SANTIAGO, April 9 (Reuters) - Workers at Chile's state mining company Codelco went on a 24-hour strike on Tuesday to demand better job security and safety improvements, but miners at some private copper companies just delayed the start of their shifts.
Codelco union bosses timed the strike to coincide with the international copper industry's CESCO/CRU conference in Chile's capital, the biggest meeting of its kind in the world.
While the 24-hour strike is not expected to have much impact on output from the world's No. 1 copper producing country, Codelco workers have steadily pressed management for better conditions over recent months, raising the specter that a steady drip-drip of labor actions could end up slowing output.
Tuesday's strike comes on the heels of an extended port strike, which delayed copper shipments and cost Chile's fruit and forestry producers untold millions.
Most ports in Chile, including key ports in the mineral-rich north, have returned to normal operations after the extended strike.
"I want to express my worry about what we've seen in recent days, for example the port strike which caused great damage to Chile's economy, to job creation and to our workers. And the copper strike which is happening now will also cause great damage," Chilean President Sebastian Pinera said.
Though Chile boasts enviable copper reserves and is expected to produce 5.58 million tonnes of copper this year, nearly a third of world supply, miners are reeling from steep costs, tumbling ore grades and an uncertain power supply. Intermittent labor scuffles have also kept miners on guard.
The stoppage will cost Codelco, the world No.1 copper producer, up to $35 million in lost operational revenues, the company said, adding it had adopted contingency plans to protect equipment and installations.
"The strike is under way and it has been a success," said Jaime Graz, union leader at Codelco's giant Chuquicamata mine. "This is a call to attention to the company's management because of the poor security conditions and urgent need for pension and healthcare improvements. It's not just about making more money."
Chile's November presidential elections are seen galvanizing labor as unions seek to make their issues heard.
Codelco will try to reach an agreement with workers to recoup lost production, Chief Executive Thomas Keller told reporters.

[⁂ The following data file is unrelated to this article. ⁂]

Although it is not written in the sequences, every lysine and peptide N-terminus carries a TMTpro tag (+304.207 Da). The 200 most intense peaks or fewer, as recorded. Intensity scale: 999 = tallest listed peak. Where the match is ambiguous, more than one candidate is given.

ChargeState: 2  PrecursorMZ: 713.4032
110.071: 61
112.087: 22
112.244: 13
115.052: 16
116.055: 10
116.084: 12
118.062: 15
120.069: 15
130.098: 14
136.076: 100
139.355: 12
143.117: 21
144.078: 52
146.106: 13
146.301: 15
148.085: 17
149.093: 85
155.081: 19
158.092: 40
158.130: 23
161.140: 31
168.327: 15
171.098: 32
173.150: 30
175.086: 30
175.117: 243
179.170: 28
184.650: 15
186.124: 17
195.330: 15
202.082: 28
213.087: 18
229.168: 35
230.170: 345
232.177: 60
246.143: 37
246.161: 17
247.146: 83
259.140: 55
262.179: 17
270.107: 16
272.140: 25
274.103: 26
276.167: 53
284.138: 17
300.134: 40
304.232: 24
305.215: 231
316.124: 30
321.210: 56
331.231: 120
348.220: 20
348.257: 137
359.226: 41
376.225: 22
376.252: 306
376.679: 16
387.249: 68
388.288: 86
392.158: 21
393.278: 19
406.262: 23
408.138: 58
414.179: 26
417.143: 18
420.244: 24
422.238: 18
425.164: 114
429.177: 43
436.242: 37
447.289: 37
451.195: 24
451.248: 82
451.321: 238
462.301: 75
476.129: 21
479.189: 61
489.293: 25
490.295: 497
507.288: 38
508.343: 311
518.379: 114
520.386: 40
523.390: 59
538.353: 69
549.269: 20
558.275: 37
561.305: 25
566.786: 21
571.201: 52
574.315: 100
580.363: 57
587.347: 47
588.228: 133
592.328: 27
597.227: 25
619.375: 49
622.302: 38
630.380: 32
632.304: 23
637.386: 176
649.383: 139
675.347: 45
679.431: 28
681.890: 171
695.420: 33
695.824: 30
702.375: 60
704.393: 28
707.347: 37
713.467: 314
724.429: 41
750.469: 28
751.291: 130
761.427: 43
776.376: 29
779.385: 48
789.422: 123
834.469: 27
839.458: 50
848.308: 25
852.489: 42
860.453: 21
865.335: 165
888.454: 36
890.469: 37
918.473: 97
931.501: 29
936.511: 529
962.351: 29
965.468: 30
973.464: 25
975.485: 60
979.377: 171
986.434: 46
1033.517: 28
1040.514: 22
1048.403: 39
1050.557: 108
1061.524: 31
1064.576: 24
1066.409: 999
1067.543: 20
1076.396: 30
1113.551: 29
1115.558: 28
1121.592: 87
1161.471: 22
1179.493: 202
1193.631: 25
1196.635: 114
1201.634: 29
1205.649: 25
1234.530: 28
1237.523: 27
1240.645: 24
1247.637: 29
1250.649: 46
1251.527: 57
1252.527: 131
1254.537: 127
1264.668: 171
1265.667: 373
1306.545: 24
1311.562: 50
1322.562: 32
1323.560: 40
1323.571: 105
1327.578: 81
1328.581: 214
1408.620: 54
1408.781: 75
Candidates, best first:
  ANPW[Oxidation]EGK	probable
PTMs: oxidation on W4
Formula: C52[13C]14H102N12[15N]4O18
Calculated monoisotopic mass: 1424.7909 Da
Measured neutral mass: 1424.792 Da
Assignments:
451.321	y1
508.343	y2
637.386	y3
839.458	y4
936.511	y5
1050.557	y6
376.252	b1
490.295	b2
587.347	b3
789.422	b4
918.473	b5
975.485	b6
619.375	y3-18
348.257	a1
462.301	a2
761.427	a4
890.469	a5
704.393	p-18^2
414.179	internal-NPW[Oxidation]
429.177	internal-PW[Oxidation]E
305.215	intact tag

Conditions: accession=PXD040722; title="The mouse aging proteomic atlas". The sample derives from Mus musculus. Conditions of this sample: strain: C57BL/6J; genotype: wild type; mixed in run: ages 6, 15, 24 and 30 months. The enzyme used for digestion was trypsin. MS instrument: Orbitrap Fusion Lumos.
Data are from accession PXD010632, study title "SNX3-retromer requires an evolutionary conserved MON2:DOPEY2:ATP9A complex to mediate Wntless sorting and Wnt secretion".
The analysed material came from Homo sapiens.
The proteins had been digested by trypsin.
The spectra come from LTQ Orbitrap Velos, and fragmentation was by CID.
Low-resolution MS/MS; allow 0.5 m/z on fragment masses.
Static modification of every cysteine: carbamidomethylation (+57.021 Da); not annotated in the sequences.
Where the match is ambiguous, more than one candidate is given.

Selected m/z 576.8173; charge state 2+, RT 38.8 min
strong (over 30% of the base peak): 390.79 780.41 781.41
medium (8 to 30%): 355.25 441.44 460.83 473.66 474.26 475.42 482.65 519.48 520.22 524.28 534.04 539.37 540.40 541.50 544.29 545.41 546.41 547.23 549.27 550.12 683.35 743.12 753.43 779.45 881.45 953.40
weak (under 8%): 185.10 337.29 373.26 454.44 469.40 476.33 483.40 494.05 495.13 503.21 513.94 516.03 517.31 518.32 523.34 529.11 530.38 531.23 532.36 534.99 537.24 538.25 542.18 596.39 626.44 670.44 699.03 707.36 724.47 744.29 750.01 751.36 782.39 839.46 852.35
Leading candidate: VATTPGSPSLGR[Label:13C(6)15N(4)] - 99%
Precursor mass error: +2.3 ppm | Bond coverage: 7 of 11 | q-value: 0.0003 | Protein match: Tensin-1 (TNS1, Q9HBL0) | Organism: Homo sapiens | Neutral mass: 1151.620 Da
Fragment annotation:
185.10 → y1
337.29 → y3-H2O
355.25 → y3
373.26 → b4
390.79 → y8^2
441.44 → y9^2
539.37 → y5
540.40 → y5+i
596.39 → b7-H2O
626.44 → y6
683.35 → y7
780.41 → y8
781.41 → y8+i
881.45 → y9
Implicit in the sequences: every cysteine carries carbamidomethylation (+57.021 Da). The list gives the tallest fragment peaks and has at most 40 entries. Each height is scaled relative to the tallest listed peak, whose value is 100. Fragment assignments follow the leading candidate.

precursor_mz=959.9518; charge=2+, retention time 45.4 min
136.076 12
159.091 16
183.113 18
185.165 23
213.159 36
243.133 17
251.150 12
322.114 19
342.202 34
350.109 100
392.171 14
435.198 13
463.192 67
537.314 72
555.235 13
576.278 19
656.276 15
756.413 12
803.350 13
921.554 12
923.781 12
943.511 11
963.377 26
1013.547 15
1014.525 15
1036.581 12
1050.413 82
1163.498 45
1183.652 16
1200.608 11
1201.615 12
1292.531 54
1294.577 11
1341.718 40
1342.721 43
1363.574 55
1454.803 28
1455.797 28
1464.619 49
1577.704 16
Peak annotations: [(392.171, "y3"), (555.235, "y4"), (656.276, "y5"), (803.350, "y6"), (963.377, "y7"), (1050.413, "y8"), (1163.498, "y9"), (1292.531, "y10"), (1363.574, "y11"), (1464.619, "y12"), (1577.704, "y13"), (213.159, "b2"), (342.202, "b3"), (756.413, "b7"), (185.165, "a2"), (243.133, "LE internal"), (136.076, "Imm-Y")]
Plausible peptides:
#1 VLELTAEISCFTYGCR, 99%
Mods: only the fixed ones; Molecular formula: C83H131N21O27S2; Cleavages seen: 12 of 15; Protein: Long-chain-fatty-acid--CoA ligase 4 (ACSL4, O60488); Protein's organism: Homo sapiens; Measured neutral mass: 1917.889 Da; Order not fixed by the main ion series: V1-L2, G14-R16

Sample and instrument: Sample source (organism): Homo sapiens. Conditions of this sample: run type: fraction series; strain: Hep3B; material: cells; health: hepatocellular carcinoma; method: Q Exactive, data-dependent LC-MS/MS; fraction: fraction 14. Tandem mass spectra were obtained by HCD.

The state miner owns about 11 percent of the world's copper reserves and is expected to produce 1.7 million tonnes of copper this year, or just under 5,000 tonnes per day.
Workers at private mines, including BHP Billiton, Anglo American and Antofagasta Minerals, only adhered partly to the national strike, even though the union representing them initially said it would join the labor action.
Protesting workers delayed the start of the 8 a.m. (1100 GMT) shift by two hours at BHP Billiton's Escondida, the world's largest copper mine, and blocked the access road to Anglo American's Los Bronces mine.
"The workers adhered to the protest, but only for a limited amount of time, a couple of hours. This isn't an action against the company, it's a protest for the problems which at the national level haven't been resolved," said Marcelo Tapia, head of Escondida's union.
Top executives at Anglo American and Antofagasta said there could be some shift delays at their local mines, but operations were functioning normally.
Operations "are functioning ... there might be some delay in the start of the shifts, but operations are functioning," Antofagasta Chief Executive Diego Hernandez said.
Workers at the world's No. 3 copper mine, Collahuasi in the Andean nation's copper-rich north, decided not to strike and operations there are normal, a union leader said.
"We're not going to participate in this strike because it's an exploitation of workers' demands ... Collahuasi's operations are normal," Collahuasi union secretary Lincon Espinoza told Reuters.
Collahuasi is owned by Anglo American Plc, Xstrata Plc and a group of Japanese companies led by Mitsui & Co .